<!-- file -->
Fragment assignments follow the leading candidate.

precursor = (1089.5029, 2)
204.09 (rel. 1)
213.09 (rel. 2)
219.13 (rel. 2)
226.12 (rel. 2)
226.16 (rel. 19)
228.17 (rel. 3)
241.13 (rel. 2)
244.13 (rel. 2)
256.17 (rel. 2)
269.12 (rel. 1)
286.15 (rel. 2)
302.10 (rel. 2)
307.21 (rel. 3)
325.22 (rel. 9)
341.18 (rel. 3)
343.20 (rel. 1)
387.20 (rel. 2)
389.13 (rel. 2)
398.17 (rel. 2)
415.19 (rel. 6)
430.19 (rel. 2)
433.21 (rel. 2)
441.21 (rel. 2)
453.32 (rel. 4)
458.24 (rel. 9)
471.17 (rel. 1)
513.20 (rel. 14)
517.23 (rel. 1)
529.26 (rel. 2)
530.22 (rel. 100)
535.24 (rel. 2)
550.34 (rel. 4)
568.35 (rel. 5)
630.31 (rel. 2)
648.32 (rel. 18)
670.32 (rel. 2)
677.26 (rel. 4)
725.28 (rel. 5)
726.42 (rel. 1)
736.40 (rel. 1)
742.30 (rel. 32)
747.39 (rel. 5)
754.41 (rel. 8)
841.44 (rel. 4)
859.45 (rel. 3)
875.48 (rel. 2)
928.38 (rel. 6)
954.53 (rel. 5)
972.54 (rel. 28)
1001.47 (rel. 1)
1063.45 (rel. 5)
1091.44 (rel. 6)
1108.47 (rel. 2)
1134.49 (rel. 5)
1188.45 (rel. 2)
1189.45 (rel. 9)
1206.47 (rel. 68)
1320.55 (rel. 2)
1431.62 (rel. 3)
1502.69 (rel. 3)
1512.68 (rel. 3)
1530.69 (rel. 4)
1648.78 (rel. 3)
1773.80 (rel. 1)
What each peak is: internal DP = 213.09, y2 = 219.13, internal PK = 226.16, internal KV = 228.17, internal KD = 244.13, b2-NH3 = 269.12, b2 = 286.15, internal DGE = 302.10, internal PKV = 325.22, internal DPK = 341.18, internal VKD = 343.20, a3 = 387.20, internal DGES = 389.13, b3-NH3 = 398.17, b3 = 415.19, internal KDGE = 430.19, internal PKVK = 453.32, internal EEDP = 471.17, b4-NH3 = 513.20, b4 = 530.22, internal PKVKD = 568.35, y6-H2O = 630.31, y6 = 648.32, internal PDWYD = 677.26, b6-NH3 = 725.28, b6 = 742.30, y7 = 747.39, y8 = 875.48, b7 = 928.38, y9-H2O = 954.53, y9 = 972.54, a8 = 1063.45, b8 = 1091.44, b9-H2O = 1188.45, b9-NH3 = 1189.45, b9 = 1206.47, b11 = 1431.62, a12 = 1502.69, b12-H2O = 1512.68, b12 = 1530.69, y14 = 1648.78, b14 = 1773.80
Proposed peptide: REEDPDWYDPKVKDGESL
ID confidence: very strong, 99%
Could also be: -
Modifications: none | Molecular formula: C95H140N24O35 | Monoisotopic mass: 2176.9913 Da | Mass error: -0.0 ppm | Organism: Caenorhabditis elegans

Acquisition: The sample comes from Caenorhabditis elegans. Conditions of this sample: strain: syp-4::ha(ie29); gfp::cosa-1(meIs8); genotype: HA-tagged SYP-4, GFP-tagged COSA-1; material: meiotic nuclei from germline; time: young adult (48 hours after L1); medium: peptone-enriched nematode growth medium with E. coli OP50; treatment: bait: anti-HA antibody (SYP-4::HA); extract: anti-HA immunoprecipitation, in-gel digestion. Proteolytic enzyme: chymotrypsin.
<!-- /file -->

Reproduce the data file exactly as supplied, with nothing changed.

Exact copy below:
Fragment assignments follow the leading candidate.

precursor = (1089.5029, 2)
204.09 (rel. 1)
213.09 (rel. 2)
219.13 (rel. 2)
226.12 (rel. 2)
226.16 (rel. 19)
228.17 (rel. 3)
241.13 (rel. 2)
244.13 (rel. 2)
256.17 (rel. 2)
269.12 (rel. 1)
286.15 (rel. 2)
302.10 (rel. 2)
307.21 (rel. 3)
325.22 (rel. 9)
341.18 (rel. 3)
343.20 (rel. 1)
387.20 (rel. 2)
389.13 (rel. 2)
398.17 (rel. 2)
415.19 (rel. 6)
430.19 (rel. 2)
433.21 (rel. 2)
441.21 (rel. 2)
453.32 (rel. 4)
458.24 (rel. 9)
471.17 (rel. 1)
513.20 (rel. 14)
517.23 (rel. 1)
529.26 (rel. 2)
530.22 (rel. 100)
535.24 (rel. 2)
550.34 (rel. 4)
568.35 (rel. 5)
630.31 (rel. 2)
648.32 (rel. 18)
670.32 (rel. 2)
677.26 (rel. 4)
725.28 (rel. 5)
726.42 (rel. 1)
736.40 (rel. 1)
742.30 (rel. 32)
747.39 (rel. 5)
754.41 (rel. 8)
841.44 (rel. 4)
859.45 (rel. 3)
875.48 (rel. 2)
928.38 (rel. 6)
954.53 (rel. 5)
972.54 (rel. 28)
1001.47 (rel. 1)
1063.45 (rel. 5)
1091.44 (rel. 6)
1108.47 (rel. 2)
1134.49 (rel. 5)
1188.45 (rel. 2)
1189.45 (rel. 9)
1206.47 (rel. 68)
1320.55 (rel. 2)
1431.62 (rel. 3)
1502.69 (rel. 3)
1512.68 (rel. 3)
1530.69 (rel. 4)
1648.78 (rel. 3)
1773.80 (rel. 1)
What each peak is: internal DP = 213.09, y2 = 219.13, internal PK = 226.16, internal KV = 228.17, internal KD = 244.13, b2-NH3 = 269.12, b2 = 286.15, internal DGE = 302.10, internal PKV = 325.22, internal DPK = 341.18, internal VKD = 343.20, a3 = 387.20, internal DGES = 389.13, b3-NH3 = 398.17, b3 = 415.19, internal KDGE = 430.19, internal PKVK = 453.32, internal EEDP = 471.17, b4-NH3 = 513.20, b4 = 530.22, internal PKVKD = 568.35, y6-H2O = 630.31, y6 = 648.32, internal PDWYD = 677.26, b6-NH3 = 725.28, b6 = 742.30, y7 = 747.39, y8 = 875.48, b7 = 928.38, y9-H2O = 954.53, y9 = 972.54, a8 = 1063.45, b8 = 1091.44, b9-H2O = 1188.45, b9-NH3 = 1189.45, b9 = 1206.47, b11 = 1431.62, a12 = 1502.69, b12-H2O = 1512.68, b12 = 1530.69, y14 = 1648.78, b14 = 1773.80
Proposed peptide: REEDPDWYDPKVKDGESL
ID confidence: very strong, 99%
Could also be: -
Modifications: none | Molecular formula: C95H140N24O35 | Monoisotopic mass: 2176.9913 Da | Mass error: -0.0 ppm | Organism: Caenorhabditis elegans

Acquisition: The sample comes from Caenorhabditis elegans. Conditions of this sample: strain: syp-4::ha(ie29); gfp::cosa-1(meIs8); genotype: HA-tagged SYP-4, GFP-tagged COSA-1; material: meiotic nuclei from germline; time: young adult (48 hours after L1); medium: peptone-enriched nematode growth medium with E. coli OP50; treatment: bait: anti-HA antibody (SYP-4::HA); extract: anti-HA immunoprecipitation, in-gel digestion. Proteolytic enzyme: chymotrypsin.